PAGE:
A man runs for his life in a forest. A woman plans sabotage. A body is unearthed.
Newly-minted homicide detective Nell Buchanan returns to her home town, annoyed at being assigned a decades-old murder – a ‘file and forget’.
But this is no ordinary cold case, as the discovery of more bodies triggers a chain of escalating events in the present day. As Nell starts to join the pieces together, she begins to question how well she truly knows those closest to her. Could her own family be implicated in the crimes?
The nearer Nell comes to uncovering the secrets of the past, the more dangerous the present becomes for her, as she battles shadowy assailants and sinister forces. Can she survive this harrowing investigation and what price will she have to pay for the truth?
Chris Hammer’s latest thriller The Tilt is a multi-layered crime story spanning almost 100 years and set in a secluded Australian town.
When a regulator is deliberately blown up, a body from decades earlier is unearthed at its base. Many think the case is too old to properly solve – whoever did it would be dead, alongside anyone else in the small town who was alive when the person was murdered. But with one body comes more, and before too long homicide detective – and former local – Nell Buchanan is on the trail of the killer.
“Nell is up with the sun, training gear on. Tulong is still asleep. She wonders if it ever wakes. The town sits flat and exposed on the long plain above the tilt, its trees punctation marks lacking a narrative. Beyond the houses to the west there is nothing.”
The Tilt follows multiple timelines and perspectives as quite a few different narratives need to intersect across the course of the novel. It does take a bit of time to comprehend how the characters and eras all relate to each other, and there are a lot of people to keep track of (particularly at the end as the conclusion nears), but Chris’ characterisation allows for easy differentiation between the main characters.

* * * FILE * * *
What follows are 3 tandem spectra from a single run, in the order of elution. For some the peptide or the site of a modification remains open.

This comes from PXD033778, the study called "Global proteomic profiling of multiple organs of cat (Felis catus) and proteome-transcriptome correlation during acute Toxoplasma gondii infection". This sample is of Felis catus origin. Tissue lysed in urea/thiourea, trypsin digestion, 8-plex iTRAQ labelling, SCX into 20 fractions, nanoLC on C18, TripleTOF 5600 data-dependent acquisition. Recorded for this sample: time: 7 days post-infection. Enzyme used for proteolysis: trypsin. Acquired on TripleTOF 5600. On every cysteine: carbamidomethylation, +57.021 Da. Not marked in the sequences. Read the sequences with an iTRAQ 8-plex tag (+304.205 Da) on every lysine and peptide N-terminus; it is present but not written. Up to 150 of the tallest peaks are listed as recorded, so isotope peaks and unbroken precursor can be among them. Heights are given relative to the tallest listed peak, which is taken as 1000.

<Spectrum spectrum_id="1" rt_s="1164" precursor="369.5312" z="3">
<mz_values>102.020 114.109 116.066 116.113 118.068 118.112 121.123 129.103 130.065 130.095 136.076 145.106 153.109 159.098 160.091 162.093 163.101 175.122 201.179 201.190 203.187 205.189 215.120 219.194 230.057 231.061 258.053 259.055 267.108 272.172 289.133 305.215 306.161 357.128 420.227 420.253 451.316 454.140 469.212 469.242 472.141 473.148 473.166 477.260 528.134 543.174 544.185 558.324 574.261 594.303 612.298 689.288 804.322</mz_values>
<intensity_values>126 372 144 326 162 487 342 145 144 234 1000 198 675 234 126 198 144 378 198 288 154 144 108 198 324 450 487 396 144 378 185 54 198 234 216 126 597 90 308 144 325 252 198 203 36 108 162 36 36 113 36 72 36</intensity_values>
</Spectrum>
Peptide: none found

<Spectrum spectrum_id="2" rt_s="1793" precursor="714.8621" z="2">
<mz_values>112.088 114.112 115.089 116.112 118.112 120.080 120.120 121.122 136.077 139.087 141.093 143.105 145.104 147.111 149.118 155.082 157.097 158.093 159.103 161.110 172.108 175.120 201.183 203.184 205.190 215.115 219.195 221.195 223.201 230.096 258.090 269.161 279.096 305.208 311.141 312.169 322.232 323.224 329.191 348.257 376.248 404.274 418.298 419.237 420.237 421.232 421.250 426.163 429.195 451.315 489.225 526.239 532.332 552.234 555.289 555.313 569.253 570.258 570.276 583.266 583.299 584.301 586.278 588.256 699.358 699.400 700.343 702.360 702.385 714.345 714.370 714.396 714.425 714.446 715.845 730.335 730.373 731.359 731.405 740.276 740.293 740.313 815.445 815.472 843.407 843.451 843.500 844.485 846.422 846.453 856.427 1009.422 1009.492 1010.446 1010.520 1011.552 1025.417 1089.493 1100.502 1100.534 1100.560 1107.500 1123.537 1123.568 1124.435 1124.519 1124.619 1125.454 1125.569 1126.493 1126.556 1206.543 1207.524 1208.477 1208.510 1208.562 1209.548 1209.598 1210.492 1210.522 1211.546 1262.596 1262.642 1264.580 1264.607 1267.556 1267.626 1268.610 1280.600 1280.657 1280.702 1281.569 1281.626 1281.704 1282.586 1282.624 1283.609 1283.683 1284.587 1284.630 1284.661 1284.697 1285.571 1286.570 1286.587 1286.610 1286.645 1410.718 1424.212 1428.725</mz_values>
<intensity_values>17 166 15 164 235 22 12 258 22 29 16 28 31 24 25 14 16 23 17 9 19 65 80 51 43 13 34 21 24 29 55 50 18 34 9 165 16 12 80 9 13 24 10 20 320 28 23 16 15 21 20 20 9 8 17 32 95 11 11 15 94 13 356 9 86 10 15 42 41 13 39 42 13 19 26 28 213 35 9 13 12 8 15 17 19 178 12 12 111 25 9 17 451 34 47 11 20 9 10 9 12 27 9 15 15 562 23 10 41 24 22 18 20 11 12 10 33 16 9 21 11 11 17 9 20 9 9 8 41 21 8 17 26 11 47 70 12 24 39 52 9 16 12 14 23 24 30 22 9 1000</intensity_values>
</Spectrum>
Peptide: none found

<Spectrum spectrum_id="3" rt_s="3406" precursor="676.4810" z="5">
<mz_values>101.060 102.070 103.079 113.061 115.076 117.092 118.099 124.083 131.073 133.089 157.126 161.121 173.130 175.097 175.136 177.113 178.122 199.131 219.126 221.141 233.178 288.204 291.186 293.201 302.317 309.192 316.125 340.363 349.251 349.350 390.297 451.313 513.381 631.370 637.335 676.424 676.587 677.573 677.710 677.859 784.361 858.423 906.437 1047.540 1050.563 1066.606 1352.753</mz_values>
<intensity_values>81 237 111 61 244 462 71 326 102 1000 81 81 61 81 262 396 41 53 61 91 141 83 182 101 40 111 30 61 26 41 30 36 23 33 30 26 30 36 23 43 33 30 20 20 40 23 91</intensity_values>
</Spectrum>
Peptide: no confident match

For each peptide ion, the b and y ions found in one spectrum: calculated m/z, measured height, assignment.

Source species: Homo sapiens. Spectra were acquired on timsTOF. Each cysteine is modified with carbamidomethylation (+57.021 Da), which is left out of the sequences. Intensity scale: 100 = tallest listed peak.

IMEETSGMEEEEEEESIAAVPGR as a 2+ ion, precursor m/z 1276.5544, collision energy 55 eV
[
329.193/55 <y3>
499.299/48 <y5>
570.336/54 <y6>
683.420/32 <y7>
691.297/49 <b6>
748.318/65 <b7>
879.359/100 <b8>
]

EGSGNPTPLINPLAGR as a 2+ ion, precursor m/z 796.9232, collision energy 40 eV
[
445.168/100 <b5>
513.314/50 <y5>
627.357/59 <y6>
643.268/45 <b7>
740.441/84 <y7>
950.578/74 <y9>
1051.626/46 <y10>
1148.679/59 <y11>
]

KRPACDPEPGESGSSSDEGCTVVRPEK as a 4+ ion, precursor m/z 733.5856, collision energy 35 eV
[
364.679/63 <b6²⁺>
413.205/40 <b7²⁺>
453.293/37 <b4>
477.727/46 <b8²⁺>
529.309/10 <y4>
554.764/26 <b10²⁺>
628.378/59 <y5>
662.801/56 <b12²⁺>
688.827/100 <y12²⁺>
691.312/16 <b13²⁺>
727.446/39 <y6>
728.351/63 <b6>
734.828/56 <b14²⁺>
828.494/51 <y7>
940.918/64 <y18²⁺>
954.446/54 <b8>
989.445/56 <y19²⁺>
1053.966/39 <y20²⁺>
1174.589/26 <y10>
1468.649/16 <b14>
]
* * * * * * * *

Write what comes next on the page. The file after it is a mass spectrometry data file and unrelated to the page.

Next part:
Chris moves through the chapters with seamless storytelling – he propels us straight into the action of each scene, and always manages to leave you wanting to read the next chapter. For such a large book I finished it rather quickly, which is a testament to how eager I was to find out the ending.
“I wonder what my dad would think of it. Someone blowing it up like that. Horrified, I imagine. Rolling back progress. But, then, he wouldn’t have imagined finding a body like that. A skeleton in the bottom of the regulator. All this time. I couldn’t believe it when I read about it. A skeleton. Who could have known that?”
Atmosphere, mood and setting is always a strong element of Chris Hammer’s books. The dry heat – the sticky humidity – is captured vividly and readers in Australia will be able to recognise that weather as they turn the pages. Alongside setting, Chris captures the different time periods with clarity. The golden era of the 70s was my favourite – the lovestruck Tessa and Tycho – but it was also intriguing to follow the storylines from earlier in the 20th century. The war and what it forced people to do to survive.
I do find it peculiar that most of Chris Hammer’s books seem to have a similar colouring – Scrublands, Trust and now The Tilt. All orange, making them look almost identical. A friend saw me reading this one and said they’d already read it, but then realised they’d actually already read Scrublands and thought the two books were the same.
“My dad didn’t want to go to war. Not because he was afraid, but because he was resentful. I didn’t understand it at the time, but I worked it out later. His own father had come back from the first war shattered, as if he’d been broken and then glued back together. That’s what my mum said.”
Australian crime at its finest, Chris Hammer knows how to weave together a compelling and pacey thriller. A great Father’s Day gift, as always, and a suitable gift for any level reader. Crime readers, in particular, will love this latest edition.
Thank you to the publishing company for mailing me a review copy in exchange for an honest review.
Allen & Unwin Book Publishers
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